View from a Tent (2016) is a short experimental documentary which explores the culture of fear which both sustains and cultivates narratives around refugees or individuals who are in a process of flux. At 12:00 am every day a man across the road from where I was staying in Crown Heights would stand at his window, and shout biblical scriptures from behind a grey curtain. The edge of the man's bible, barely visible behind the veil, is a symbol of a culture of fear and the policing of borders, both psychologically and physically. It is this very real experience of vertigo which is embedded in immigration, refugee status and movement from one space into another space. The soundtrack is compiled from clips which were recorded in spaces where rapid movement occurs, i.e. in a subway station, next to a road, on an escalator, a slide projector etc. Feeling of disorientation during rapid movement, and the very real affects this has on the body and mind, are explored in this short film. View from a Tent (2016) is above all else an experiment with and about movement; and what it means to come into a new space, struggling to make it your place, somehow less alien.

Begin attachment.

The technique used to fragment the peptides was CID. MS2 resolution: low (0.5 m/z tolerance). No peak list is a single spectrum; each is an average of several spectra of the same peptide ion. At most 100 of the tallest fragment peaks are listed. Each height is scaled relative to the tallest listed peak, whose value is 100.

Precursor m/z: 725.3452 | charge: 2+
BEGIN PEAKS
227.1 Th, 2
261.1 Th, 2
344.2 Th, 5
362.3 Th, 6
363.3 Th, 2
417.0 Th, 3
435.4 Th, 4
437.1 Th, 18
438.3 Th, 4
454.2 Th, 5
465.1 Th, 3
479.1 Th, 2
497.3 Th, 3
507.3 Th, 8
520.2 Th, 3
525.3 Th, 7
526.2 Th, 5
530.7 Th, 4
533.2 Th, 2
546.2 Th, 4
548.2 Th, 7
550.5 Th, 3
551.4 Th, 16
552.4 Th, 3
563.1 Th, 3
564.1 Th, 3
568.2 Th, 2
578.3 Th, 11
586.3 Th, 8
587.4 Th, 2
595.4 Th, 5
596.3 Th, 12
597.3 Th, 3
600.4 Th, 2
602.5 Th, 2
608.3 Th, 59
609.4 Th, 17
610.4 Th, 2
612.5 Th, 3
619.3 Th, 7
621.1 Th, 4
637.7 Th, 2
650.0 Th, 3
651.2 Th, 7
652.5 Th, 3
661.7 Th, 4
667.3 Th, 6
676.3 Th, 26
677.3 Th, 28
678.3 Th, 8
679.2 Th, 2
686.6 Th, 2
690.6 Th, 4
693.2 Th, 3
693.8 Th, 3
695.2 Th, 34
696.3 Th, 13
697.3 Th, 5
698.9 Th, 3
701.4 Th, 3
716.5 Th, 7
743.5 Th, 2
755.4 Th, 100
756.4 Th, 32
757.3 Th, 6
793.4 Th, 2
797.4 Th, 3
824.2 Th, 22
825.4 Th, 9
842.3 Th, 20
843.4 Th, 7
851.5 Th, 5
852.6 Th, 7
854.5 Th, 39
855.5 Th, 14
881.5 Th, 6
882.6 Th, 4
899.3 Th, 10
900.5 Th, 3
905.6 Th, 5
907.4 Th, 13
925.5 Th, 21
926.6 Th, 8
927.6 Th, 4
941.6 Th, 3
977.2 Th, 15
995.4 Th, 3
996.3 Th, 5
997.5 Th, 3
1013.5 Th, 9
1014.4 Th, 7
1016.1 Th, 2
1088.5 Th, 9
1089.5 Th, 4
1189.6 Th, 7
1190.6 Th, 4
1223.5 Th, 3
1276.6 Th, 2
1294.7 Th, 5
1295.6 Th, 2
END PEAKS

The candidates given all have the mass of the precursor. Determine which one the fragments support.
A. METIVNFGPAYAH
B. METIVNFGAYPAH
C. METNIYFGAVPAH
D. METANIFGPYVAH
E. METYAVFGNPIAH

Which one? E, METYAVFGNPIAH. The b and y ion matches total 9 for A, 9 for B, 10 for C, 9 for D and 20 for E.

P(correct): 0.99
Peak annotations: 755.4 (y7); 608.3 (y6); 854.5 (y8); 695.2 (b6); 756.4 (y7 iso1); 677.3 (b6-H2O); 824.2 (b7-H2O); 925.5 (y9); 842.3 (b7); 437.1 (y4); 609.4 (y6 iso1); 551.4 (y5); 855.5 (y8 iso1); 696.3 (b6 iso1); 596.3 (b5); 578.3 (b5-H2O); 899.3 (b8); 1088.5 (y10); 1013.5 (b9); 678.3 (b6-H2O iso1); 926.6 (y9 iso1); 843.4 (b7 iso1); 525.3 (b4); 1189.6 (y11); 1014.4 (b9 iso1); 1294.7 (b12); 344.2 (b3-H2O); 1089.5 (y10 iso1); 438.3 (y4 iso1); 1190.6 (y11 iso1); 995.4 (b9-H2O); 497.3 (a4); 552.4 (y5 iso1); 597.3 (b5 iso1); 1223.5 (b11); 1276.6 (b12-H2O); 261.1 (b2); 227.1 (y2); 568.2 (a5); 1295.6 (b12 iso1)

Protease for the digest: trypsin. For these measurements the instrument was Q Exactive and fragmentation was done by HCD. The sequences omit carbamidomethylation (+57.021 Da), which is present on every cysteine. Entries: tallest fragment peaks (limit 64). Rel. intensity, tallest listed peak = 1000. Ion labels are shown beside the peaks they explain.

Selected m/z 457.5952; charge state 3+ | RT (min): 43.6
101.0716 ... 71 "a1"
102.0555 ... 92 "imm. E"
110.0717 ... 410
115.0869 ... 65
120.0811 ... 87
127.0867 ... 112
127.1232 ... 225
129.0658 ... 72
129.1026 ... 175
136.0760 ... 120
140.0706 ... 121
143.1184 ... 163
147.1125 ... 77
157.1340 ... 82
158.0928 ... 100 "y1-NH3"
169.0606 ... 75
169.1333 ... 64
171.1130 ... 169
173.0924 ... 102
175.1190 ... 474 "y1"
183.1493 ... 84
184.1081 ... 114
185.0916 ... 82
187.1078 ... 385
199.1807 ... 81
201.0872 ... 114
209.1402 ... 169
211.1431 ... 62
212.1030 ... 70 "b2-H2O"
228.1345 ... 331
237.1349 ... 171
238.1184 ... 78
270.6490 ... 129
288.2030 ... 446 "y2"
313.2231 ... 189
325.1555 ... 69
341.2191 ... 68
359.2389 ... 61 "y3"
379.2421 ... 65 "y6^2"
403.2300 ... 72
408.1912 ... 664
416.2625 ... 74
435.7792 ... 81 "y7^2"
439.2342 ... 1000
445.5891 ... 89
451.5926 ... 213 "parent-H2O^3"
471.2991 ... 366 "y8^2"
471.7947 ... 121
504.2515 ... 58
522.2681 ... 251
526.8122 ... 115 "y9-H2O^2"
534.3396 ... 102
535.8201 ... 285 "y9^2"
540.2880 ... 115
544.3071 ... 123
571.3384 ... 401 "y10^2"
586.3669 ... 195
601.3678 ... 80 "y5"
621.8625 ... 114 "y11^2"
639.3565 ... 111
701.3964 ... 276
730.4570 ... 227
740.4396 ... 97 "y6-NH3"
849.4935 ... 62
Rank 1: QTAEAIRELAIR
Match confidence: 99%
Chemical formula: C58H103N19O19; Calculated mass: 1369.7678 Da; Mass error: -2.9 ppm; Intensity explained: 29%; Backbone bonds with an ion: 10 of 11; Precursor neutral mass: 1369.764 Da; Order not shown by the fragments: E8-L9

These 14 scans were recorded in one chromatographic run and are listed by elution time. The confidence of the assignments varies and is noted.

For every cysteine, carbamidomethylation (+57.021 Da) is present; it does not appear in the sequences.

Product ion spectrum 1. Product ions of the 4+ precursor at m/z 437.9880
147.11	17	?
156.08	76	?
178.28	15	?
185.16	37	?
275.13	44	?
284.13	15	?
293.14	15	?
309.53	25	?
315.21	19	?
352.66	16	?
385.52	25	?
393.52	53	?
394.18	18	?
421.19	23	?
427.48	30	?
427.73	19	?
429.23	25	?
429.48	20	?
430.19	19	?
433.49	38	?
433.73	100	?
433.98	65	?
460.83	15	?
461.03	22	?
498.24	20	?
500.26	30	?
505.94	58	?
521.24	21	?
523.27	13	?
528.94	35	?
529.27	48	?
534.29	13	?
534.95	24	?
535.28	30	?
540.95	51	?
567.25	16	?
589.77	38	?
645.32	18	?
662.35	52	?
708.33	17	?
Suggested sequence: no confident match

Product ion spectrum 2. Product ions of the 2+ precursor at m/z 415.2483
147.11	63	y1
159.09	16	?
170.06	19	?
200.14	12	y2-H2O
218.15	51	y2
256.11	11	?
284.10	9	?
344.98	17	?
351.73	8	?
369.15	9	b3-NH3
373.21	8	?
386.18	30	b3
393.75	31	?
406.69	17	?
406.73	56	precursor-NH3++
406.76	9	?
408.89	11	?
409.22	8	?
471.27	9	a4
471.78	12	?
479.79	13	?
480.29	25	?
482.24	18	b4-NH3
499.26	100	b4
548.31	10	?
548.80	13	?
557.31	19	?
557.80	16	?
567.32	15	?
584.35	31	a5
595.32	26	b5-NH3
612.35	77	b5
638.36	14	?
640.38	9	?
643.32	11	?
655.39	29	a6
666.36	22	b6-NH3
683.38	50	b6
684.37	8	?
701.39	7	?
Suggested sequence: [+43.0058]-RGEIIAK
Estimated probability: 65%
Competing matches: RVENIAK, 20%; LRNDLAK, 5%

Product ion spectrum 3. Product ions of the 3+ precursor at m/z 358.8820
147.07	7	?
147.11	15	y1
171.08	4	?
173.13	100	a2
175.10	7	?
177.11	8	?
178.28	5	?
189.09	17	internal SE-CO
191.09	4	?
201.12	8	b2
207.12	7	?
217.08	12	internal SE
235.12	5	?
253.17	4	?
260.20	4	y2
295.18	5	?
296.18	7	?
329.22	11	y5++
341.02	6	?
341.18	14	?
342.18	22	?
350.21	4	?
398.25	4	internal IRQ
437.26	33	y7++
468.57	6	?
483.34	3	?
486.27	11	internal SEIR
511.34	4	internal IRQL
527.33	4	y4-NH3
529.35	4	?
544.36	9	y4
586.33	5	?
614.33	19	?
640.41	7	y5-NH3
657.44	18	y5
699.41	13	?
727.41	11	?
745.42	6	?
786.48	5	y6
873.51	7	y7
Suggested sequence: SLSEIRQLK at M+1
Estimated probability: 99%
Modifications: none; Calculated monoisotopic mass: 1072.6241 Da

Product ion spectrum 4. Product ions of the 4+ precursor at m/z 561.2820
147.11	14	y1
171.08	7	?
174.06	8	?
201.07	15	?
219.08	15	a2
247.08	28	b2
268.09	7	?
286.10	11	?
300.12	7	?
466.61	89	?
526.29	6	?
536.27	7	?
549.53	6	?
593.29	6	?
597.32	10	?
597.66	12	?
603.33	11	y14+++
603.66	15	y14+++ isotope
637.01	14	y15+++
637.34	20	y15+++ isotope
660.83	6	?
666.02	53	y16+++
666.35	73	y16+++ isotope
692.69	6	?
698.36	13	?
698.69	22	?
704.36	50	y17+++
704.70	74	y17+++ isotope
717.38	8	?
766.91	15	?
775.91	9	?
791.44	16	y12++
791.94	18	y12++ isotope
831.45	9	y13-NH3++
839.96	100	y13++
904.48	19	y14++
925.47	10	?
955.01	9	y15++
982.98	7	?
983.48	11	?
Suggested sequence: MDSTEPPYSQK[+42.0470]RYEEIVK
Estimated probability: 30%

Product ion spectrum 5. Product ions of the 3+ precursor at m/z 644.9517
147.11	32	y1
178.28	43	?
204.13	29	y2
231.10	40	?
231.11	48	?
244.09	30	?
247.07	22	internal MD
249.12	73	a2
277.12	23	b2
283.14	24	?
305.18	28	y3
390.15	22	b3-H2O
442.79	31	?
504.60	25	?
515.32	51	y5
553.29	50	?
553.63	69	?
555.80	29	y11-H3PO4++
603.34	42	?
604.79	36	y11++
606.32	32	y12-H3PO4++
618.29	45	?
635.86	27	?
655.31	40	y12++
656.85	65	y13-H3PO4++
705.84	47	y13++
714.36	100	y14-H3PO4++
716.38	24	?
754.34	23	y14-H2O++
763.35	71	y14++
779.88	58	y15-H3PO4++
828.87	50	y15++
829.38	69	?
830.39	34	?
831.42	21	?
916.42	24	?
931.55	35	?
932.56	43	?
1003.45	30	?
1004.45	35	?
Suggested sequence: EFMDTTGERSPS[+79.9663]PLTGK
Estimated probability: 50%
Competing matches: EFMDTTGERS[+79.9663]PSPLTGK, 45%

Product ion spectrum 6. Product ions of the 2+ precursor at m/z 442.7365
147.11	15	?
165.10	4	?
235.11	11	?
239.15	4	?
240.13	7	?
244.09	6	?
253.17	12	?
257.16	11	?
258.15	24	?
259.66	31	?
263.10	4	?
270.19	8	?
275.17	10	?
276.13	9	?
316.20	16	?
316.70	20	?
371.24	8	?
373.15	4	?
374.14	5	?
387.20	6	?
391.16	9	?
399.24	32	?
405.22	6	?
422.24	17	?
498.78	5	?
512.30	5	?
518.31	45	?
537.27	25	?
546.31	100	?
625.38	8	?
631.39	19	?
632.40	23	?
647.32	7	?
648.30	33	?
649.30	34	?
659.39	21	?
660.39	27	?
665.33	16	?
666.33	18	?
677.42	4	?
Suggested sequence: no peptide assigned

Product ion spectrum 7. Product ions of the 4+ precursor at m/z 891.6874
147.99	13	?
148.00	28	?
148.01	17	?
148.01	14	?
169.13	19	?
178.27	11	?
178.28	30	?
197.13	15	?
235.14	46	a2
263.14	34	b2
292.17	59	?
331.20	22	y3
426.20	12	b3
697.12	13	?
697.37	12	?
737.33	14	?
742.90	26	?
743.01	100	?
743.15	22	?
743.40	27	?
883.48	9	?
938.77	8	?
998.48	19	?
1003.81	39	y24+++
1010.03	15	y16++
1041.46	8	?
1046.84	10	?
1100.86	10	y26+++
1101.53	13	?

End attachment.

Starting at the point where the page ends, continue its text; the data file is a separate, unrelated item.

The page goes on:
Megan Heilig Born in 1993 in Nelspruit South Africa, Megan-Leigh Heilig grew up in Johannesburg, graduated from the University of the Witwatersrand with a Bachelor in Fine Art (BFA) in 2015 and is currently studying towards a Masters in Fine Art (MFA) at the University of Cape Town.
She works primarily in video, film, installation and sculpture. Megan has recently exhibited in the Seven Hills 2nd Kampala Biennale: Virtual Mobilities, curated by Elise Atangana, with a focus on selected video. She was also recently nominated for best experimental short by the Top Indie Film Awards 2016; and showed at the Joburg Fringe in an interactive collection of videos curated by Dean Hutton titled OpenlinkXchange. She has also intervened in project and public spaces through various other site specific and collaborative engagements.